Last updated on August 26, 2021
NASA’s SpaceX Crew-1 mission to the International Space Station will be the first operational flight of the SpaceX Crew Dragon spacecraft on a Falcon 9 rocket after certification by NASA for regular flights to the space station.
The launch is targeted for no earlier than late-September, following a successful return from the space station and evaluation of NASA’s SpaceX Demo-2 test flight with NASA astronauts Robert Behnken and Douglas Hurley.
Mission specialist Shannon Walker, left, pilot Victor Glover, Crew Dragon commander Michael Hopkins – all of NASA – and Japan Aerospace Exploration Agency (JAXA) mission specialist Soichi Noguchi, right, will launch to the International Space Station on the agency’s SpaceX Crew-1 mission from Launch Complex 39A at NASA’s Kennedy Space Center in Florida. Credits: NASA
Crew Dragon commander Michael Hopkins, pilot Victor Glover, and mission specialist Shannon Walker – all of NASA – along with Japan Aerospace Exploration Agency (JAXA) mission specialist Soichi Noguchi will launch on the Crew-1 mission from Launch Complex 39A at NASA’s Kennedy Space Center in Florida.
NASA continues to monitor the coronavirus (COVID-19) situation, and a limited number of media will be granted access to Kennedy in order to protect the health and safety of media and employees. Due to COVID-19 safety restrictions at Kennedy, international media coming from overseas will need to follow quarantine requirements.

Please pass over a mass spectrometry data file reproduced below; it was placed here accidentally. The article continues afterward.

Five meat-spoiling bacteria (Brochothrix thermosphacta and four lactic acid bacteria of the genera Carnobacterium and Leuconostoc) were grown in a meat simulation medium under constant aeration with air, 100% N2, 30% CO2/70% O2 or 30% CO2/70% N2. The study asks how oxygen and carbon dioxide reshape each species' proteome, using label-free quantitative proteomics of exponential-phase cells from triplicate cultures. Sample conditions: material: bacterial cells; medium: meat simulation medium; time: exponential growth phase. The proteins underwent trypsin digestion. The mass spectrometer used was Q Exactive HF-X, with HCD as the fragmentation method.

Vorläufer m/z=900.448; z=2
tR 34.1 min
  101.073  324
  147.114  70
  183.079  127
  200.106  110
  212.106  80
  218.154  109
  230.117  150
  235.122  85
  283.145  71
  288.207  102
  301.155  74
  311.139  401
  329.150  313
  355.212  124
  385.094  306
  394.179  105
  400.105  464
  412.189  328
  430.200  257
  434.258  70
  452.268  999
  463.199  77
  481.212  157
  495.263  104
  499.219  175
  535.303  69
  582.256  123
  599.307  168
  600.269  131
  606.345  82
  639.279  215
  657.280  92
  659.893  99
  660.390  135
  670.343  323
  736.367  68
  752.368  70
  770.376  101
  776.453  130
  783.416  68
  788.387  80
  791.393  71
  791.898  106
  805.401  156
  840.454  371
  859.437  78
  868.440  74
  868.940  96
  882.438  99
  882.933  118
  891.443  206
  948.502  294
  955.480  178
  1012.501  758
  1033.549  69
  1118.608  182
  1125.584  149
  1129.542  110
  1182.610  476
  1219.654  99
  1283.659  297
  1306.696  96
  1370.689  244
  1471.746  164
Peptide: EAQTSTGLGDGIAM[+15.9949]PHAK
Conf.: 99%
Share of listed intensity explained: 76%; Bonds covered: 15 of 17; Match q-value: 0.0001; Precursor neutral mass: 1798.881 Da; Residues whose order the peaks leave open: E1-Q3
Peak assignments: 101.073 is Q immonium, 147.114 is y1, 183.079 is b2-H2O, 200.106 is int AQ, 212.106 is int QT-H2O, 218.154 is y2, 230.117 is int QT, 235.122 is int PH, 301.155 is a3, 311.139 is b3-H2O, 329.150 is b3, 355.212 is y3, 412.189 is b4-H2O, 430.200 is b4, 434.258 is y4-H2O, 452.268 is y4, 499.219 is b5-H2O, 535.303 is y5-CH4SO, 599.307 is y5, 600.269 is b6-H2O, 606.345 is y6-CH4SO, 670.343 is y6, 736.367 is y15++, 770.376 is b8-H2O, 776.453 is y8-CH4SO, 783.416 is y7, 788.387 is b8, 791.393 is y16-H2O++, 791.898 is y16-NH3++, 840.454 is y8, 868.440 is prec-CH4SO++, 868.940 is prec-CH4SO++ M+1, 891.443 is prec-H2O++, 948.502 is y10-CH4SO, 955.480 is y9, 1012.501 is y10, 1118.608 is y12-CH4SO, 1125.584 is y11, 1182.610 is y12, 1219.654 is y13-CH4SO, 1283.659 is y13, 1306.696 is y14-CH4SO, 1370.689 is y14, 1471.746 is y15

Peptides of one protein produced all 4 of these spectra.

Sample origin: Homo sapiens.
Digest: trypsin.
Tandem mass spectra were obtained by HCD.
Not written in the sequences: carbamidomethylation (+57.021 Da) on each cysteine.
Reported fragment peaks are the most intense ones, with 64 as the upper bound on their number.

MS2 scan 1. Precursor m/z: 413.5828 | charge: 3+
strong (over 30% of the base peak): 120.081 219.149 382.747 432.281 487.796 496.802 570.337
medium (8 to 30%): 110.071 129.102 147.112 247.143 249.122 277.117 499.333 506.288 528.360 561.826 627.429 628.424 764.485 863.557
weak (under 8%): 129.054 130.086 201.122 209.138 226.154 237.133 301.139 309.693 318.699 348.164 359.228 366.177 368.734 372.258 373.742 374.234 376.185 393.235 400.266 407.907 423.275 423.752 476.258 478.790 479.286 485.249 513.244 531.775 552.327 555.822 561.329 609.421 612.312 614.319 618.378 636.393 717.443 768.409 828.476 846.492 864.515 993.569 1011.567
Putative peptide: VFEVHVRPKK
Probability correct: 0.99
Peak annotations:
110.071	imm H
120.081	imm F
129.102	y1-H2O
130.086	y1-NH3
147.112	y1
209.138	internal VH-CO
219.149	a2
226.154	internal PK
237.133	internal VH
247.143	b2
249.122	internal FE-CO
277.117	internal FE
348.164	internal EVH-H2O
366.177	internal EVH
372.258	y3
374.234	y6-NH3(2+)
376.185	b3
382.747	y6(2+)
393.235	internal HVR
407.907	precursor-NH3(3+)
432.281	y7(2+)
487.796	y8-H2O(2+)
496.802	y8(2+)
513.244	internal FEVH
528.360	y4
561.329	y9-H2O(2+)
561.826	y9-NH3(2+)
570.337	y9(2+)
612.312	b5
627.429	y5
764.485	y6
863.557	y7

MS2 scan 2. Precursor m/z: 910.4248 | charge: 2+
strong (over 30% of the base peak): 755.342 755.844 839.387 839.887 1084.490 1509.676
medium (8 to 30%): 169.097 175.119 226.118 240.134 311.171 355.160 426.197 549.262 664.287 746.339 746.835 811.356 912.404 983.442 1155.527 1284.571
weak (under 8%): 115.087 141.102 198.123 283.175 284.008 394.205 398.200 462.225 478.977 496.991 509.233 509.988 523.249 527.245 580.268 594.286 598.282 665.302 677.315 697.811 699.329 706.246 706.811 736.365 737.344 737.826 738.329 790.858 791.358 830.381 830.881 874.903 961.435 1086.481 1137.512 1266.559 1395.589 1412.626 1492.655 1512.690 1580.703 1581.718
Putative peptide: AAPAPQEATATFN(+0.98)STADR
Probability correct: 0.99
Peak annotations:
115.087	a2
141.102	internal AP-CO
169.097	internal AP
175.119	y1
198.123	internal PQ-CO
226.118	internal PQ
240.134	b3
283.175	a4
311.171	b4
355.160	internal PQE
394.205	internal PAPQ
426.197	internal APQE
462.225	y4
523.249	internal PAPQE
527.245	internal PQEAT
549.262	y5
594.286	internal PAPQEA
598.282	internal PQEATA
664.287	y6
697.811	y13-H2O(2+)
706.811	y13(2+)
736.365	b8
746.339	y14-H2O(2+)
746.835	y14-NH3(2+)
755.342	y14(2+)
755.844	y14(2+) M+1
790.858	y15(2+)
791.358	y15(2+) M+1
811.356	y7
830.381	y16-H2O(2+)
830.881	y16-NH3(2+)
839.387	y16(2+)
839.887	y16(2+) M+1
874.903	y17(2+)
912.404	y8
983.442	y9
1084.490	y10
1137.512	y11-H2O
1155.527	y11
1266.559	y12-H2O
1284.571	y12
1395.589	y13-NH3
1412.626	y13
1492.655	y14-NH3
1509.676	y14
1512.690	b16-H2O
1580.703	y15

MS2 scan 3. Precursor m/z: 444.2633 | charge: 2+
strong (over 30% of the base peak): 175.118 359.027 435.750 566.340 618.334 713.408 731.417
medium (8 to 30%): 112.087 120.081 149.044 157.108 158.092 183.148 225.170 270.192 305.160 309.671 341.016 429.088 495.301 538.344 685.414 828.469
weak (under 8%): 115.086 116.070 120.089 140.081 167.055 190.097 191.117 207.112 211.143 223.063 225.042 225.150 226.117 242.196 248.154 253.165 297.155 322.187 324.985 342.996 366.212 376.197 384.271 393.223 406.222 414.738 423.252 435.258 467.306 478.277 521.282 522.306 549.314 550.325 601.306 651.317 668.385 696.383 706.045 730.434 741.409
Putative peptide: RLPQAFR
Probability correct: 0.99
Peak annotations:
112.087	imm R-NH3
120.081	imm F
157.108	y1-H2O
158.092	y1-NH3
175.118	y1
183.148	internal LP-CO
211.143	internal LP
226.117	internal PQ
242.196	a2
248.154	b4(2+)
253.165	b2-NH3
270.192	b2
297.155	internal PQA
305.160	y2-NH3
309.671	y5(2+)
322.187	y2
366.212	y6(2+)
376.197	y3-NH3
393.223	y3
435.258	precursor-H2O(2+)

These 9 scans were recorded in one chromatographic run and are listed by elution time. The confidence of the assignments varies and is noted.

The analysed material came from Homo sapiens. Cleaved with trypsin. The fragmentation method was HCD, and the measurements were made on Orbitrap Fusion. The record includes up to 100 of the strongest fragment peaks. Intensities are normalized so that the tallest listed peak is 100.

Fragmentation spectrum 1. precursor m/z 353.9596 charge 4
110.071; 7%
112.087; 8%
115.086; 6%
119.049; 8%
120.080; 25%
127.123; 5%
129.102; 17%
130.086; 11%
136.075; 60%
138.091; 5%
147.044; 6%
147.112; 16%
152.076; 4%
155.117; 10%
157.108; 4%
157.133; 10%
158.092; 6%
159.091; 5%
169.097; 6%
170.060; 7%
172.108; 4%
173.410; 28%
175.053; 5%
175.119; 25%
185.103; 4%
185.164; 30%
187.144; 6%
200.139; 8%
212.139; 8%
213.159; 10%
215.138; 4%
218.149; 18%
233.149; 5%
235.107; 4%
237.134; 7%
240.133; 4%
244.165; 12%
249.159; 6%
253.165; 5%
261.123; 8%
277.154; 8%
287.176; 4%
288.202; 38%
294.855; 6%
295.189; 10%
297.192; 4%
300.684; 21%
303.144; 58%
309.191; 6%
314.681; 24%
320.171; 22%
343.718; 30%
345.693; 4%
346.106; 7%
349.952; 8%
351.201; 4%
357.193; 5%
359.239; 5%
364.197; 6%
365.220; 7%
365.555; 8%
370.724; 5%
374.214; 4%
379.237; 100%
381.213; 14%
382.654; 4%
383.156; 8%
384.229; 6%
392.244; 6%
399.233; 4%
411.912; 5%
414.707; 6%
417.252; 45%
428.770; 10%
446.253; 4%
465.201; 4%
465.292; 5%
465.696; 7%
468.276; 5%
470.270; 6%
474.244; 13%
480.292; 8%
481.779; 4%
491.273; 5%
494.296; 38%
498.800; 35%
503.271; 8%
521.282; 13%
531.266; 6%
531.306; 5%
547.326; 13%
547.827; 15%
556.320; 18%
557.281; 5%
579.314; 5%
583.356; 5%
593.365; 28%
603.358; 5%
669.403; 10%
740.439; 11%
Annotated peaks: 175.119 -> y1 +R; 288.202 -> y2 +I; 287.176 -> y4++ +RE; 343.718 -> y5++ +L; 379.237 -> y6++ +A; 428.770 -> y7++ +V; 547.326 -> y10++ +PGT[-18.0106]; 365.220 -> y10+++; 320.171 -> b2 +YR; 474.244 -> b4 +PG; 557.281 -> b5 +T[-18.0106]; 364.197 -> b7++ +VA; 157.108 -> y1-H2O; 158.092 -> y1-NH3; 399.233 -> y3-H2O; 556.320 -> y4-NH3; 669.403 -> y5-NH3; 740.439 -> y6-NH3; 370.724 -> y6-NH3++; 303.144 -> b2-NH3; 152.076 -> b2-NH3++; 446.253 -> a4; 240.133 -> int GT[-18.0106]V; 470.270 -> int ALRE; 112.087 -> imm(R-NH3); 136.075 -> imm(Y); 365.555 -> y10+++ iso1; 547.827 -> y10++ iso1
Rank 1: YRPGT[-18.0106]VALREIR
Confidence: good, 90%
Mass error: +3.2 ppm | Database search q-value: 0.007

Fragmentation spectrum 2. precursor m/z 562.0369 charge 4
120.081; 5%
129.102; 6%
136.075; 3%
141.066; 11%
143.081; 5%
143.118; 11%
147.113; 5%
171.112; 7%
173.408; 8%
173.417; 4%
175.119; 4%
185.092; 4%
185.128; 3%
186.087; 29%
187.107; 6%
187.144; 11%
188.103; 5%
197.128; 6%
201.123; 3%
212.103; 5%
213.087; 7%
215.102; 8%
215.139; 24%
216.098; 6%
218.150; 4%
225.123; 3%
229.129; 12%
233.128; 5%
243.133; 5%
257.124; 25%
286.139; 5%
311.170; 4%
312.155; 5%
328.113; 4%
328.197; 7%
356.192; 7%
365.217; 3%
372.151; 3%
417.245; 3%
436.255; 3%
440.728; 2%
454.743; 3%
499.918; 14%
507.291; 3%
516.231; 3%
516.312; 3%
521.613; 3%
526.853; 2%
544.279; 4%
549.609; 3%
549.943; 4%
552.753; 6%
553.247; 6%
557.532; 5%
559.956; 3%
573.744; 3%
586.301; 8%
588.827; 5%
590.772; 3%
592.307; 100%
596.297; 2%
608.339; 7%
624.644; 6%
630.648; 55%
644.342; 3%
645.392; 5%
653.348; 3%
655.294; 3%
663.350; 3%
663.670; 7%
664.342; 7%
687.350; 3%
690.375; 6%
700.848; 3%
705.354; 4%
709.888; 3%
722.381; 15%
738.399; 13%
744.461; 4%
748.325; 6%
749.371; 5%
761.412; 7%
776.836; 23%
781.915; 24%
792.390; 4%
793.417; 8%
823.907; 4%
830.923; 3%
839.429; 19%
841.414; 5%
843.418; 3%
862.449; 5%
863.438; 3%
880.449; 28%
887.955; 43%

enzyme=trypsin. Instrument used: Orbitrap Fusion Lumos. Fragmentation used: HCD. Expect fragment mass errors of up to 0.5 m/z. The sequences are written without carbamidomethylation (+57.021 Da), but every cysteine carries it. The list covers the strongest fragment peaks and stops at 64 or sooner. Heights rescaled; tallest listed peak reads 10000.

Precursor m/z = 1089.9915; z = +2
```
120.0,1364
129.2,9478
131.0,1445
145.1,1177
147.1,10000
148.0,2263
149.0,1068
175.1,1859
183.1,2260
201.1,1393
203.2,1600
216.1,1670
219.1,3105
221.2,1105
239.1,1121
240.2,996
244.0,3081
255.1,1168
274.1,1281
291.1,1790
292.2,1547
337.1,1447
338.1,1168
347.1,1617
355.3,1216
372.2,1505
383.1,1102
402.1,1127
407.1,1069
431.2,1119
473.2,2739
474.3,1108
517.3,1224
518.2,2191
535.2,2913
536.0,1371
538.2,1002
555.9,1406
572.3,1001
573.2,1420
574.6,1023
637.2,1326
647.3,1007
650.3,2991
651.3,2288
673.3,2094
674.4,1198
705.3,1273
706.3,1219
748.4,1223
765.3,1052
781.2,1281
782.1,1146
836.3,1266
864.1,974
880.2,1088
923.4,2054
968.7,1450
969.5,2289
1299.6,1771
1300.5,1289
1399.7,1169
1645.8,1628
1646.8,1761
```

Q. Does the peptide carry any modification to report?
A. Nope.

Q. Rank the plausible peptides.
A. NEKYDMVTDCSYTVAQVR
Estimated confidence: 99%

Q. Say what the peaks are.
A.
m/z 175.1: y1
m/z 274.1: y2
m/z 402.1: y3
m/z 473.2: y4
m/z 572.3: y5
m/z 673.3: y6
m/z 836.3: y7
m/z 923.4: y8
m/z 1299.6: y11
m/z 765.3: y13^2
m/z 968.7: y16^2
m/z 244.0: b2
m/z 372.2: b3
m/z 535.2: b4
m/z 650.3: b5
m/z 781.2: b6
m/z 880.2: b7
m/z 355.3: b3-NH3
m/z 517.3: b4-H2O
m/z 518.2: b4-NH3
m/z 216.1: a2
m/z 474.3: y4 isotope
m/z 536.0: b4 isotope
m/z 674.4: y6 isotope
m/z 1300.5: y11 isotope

The agency will follow guidance from the Centers for Disease Control and Prevention and the agency’s chief health and medical officer, and will immediately communicate any updates that may impact media access for this launch.
NASA’s Commercial Crew Program is working with the American aerospace industry through a public-private partnership to launch astronauts on American rockets and spacecraft from American soil. The goal of the program is to provide safe, reliable, and cost-effective transportation to and from the space station, which will allow for additional research time and will increase the opportunity for discovery aboard humanity’s testbed for exploration. The space station remains the springboard to NASA’s next great leap in space exploration, including future missions to the Moon and eventually to Mars.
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